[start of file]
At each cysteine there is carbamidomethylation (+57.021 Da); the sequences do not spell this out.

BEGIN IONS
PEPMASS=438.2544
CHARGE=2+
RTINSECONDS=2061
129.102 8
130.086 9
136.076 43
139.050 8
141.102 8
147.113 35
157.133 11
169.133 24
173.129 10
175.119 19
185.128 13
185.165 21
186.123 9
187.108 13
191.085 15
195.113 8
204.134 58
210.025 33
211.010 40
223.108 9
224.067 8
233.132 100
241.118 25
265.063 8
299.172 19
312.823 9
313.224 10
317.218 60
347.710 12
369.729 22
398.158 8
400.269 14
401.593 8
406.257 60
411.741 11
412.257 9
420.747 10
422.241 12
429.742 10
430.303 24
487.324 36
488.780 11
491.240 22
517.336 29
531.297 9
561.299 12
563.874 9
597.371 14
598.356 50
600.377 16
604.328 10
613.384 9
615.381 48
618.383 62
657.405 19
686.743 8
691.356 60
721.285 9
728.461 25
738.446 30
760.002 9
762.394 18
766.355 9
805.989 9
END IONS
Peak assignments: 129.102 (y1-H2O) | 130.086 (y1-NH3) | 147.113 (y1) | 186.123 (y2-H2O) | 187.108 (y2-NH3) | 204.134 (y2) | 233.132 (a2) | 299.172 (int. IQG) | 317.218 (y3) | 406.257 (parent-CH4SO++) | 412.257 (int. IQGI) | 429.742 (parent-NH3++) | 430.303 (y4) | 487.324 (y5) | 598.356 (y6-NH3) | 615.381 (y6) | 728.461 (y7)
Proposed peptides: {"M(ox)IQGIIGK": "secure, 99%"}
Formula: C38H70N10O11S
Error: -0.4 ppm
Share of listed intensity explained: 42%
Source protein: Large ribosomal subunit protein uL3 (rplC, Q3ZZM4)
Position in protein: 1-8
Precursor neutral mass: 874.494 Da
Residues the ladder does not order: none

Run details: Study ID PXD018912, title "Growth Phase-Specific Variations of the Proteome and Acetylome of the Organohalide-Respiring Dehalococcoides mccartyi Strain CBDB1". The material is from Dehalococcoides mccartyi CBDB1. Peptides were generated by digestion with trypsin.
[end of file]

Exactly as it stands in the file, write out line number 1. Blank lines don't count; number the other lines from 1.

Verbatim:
At each cysteine there is carbamidomethylation (+57.021 Da); the sequences do not spell this out.